Theatre Review – 'Doctor Faustus'Posted by Alexander Hay
On the highway to hell with Christopher Marlowe's tragedy
What is Christopher Marlowe's play, Doctor Faustus, really about? A hubristic scholar who damns himself? A disenchanted intellectual who ends up slumming it as a glorified stage magician but who is taken at face value by peasants? A metaphorical clash between the Christian medieval mindset and the humanist renaissance outlook, with a dash of yearning for an older pagan past?
Or is it the doubts and fears of an atheist playwright, wondering if death ends in oblivion or hell? A man and his 'devil', who is in fact simply his repressed urges and thoughts and rage? A veiled dig at the English church and aristocrats who were taken in by mystics such as John Dee? Or a comedy masquerading as a tragedy?
Perhaps all of them. Unlike Shakespeare, Marlowe never went for trite, easy endings, but left us doubting and questioning. No wonder he is less popular, but perhaps the better writer.
To its credit, Matthew Dunster's production of the play at the Globe Theatre lets it be all those things, as well as a beautifully put together spectacle with sumptious costumes and puppets representing all the nasty squiggly things in the 'house of torture' that awaits the main character.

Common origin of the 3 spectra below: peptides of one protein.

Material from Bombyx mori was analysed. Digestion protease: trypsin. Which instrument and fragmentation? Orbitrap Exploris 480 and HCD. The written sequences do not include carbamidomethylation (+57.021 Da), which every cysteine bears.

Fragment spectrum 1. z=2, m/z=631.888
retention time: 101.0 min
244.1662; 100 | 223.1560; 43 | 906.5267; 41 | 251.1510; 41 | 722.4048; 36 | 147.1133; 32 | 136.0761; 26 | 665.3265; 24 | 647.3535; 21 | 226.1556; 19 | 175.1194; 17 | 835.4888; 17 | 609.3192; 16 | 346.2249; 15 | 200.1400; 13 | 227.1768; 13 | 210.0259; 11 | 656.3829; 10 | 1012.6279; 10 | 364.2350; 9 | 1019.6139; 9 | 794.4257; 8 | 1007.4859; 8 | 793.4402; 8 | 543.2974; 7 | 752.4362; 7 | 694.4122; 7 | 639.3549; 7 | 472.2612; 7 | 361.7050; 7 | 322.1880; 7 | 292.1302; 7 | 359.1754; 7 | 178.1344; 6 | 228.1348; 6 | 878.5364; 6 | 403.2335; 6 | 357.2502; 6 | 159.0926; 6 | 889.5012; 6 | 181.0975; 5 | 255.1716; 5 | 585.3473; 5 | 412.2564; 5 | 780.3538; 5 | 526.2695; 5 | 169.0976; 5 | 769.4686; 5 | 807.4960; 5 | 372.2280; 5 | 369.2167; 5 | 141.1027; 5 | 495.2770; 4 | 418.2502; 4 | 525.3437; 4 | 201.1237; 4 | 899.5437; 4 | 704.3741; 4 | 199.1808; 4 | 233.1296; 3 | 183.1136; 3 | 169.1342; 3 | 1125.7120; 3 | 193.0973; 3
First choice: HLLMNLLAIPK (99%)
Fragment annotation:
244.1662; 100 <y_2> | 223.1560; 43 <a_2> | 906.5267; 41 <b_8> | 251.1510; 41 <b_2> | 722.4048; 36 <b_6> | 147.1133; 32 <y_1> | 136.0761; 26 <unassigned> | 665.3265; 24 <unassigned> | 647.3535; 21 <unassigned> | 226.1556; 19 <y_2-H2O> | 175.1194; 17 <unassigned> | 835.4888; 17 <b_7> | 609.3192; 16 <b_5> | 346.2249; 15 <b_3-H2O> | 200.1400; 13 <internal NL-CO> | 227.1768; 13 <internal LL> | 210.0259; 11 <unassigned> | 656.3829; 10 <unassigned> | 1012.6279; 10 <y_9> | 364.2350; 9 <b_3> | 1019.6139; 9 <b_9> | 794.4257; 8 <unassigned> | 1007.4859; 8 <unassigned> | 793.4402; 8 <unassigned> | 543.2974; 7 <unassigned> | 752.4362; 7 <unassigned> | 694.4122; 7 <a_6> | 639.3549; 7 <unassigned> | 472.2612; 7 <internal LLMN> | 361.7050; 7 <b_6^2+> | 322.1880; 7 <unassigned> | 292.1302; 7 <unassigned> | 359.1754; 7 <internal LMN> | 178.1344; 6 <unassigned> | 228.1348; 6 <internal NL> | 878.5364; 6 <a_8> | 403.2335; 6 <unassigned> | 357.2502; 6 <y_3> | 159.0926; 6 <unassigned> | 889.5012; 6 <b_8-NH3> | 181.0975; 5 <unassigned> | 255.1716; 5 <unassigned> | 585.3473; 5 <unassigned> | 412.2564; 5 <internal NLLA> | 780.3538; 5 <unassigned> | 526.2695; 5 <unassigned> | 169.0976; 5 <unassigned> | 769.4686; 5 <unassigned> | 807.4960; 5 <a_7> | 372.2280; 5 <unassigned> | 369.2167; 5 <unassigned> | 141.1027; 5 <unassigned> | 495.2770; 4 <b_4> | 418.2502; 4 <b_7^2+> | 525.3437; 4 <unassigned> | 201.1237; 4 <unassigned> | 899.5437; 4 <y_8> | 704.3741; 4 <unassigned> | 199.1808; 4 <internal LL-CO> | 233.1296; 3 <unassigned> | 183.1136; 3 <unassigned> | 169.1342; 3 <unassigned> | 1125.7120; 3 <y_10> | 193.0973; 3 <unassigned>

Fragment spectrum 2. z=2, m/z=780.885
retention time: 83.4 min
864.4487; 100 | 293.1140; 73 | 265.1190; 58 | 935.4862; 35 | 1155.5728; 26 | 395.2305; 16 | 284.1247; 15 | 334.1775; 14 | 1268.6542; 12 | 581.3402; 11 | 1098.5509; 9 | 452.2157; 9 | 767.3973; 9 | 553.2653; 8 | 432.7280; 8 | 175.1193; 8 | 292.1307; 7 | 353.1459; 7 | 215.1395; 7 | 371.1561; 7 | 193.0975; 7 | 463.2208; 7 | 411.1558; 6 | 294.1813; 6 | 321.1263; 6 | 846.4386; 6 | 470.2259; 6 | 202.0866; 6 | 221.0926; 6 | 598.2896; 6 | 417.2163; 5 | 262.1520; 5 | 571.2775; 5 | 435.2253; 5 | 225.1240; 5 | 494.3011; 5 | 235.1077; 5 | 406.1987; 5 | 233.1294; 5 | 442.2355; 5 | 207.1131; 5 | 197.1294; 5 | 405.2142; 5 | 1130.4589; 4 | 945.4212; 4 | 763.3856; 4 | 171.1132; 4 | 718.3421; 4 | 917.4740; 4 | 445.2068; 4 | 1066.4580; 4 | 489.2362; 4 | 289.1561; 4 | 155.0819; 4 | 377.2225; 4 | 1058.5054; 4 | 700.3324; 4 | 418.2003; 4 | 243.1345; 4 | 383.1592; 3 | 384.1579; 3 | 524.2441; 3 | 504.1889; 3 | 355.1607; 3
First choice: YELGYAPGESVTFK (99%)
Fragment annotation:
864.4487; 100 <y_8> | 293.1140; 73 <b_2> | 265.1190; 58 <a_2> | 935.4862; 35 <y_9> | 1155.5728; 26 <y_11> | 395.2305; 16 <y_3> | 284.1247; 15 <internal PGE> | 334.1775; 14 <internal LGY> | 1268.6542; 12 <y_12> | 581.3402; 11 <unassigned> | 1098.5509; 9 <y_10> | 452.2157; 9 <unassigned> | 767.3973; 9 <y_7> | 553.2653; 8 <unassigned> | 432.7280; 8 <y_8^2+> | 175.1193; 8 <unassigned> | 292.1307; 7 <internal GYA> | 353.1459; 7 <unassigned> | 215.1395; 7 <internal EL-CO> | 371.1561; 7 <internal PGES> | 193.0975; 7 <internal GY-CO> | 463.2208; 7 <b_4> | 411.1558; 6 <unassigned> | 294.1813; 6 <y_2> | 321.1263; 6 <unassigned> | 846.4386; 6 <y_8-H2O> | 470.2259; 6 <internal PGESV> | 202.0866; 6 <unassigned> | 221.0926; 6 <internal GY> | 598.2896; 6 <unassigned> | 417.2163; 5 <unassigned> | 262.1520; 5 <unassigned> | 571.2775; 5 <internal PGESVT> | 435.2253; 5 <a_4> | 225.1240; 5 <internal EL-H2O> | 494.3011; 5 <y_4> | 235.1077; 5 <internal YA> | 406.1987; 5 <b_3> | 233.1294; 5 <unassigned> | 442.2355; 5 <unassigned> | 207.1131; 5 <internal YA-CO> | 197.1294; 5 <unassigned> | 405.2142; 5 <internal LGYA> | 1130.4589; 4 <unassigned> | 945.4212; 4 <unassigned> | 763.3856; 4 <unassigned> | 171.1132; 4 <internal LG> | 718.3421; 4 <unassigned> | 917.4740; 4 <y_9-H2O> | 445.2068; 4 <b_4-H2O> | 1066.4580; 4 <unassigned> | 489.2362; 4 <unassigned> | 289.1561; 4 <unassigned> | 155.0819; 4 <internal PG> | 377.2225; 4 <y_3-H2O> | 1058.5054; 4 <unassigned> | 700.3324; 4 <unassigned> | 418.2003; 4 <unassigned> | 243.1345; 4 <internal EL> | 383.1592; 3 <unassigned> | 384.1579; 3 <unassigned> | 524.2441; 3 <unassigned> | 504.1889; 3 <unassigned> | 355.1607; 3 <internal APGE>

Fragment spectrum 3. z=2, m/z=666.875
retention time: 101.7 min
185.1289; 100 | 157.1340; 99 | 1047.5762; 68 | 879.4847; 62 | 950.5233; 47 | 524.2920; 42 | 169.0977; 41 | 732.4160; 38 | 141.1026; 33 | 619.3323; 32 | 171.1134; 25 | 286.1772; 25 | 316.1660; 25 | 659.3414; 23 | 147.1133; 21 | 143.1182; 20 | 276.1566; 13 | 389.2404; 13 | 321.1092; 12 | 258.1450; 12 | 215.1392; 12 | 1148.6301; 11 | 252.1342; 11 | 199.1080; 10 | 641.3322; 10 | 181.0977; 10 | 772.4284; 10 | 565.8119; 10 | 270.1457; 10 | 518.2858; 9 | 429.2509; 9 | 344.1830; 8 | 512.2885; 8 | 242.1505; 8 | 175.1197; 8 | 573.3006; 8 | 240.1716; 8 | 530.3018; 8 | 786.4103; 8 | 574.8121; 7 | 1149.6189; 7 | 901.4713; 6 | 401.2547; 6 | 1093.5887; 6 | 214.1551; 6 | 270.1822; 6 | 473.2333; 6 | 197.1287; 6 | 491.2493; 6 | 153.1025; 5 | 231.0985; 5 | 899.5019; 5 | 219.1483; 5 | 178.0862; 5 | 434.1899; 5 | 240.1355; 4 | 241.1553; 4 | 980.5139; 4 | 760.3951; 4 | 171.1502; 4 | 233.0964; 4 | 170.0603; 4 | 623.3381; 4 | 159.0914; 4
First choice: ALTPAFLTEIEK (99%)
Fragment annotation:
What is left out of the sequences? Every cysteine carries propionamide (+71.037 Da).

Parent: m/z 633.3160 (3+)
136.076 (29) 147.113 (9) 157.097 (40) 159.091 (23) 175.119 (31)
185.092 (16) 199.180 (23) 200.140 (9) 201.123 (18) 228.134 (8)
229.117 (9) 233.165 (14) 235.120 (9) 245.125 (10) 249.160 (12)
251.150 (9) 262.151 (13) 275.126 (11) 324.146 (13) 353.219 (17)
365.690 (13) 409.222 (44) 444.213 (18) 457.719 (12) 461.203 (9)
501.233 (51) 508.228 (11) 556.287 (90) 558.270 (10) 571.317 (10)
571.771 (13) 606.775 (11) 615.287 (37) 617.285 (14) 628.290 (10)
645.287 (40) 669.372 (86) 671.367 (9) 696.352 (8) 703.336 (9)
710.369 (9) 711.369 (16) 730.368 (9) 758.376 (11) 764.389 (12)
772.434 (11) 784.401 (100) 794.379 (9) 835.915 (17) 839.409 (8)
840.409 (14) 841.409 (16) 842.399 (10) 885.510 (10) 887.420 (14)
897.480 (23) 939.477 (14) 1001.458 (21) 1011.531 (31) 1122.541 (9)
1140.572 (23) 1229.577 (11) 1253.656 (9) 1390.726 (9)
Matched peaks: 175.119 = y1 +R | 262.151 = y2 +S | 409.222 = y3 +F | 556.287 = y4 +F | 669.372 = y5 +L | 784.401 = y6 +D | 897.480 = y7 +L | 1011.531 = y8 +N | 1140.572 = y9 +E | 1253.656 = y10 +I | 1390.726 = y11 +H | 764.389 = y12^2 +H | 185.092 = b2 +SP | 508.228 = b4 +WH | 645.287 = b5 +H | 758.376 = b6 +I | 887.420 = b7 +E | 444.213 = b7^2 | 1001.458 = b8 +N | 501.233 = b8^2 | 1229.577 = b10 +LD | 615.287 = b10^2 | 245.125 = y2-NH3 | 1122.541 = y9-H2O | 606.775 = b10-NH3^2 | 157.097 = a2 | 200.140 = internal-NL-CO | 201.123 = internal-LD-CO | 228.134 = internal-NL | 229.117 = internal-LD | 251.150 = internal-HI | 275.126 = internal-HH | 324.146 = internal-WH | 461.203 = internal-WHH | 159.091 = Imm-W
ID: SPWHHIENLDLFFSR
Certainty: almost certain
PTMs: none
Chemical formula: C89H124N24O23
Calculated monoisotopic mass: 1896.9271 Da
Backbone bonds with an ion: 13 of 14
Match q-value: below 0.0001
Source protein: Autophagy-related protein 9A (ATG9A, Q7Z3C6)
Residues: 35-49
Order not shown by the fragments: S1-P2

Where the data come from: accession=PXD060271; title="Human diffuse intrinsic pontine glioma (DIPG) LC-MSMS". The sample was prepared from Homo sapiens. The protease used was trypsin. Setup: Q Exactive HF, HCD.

Leading man Paul Hilton does a great job of capturing Faustus as both doomed fool and insightful malcontent, while Mephistopheles his demon, or perhaps alter ego, is played with subdued complexity, pathos and barely repressed rage by Arthur Darvill.
Threatening their dominance is a gloriously stupid yet oddly wise peasant and comic relief played to perfection by Pearce Quigley, though the rest of the (very busy) cast deserves mention, especially the Seven Deadly Sins who tear up the stage when they're not writhing, farting or fornicating on it.
Granted, the play suffers at times from being more a collection of fragmented scenes than a unified narrative but this is more than covered up by a sturdy production, the subtleties of the play's meaning and a strong vein of black humour (where else does a man getting dragged to hell get followed by a grimly amusing musical number complete with double mandolin solos?).
It works best as a collection of raw thoughts and emotions at war with each other, signifying both great turmoil and a certain bleak resignation.
Doctor Faustus will play at The Globe, London, until 2 October. Tickets available HERE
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